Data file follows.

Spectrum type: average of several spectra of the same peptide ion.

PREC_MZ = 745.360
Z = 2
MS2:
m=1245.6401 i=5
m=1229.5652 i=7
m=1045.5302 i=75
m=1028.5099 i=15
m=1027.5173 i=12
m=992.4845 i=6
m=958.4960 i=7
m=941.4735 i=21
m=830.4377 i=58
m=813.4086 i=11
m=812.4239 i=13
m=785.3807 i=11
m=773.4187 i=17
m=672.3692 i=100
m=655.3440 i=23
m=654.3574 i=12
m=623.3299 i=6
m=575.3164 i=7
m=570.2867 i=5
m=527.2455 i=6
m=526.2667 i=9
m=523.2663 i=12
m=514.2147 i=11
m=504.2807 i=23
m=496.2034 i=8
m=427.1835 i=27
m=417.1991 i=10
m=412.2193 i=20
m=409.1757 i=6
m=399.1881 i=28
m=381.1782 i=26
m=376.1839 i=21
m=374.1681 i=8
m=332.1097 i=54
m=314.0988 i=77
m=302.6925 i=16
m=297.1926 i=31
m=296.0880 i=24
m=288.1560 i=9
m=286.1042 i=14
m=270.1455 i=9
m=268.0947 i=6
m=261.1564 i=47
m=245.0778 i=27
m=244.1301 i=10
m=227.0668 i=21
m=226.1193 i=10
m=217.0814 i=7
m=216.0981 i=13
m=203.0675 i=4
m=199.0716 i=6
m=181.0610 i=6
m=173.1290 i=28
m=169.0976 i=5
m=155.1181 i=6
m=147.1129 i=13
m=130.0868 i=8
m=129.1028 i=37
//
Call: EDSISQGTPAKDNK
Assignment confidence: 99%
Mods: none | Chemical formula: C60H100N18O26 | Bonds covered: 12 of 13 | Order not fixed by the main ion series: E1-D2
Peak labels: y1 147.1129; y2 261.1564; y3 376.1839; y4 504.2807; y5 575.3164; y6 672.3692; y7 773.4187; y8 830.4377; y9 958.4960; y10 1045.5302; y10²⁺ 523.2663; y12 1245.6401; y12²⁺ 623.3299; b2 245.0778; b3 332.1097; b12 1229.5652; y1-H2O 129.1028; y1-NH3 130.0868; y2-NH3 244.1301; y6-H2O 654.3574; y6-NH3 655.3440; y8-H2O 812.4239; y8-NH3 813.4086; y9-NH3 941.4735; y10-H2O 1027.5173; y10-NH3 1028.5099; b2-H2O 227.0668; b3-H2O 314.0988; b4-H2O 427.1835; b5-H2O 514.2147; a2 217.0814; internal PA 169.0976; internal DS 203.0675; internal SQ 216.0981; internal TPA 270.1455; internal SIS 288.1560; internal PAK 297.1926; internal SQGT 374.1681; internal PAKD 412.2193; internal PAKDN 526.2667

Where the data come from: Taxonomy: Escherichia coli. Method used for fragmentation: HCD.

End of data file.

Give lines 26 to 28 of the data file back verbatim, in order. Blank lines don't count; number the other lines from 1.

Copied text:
m=523.2663 i=12
m=514.2147 i=11
m=504.2807 i=23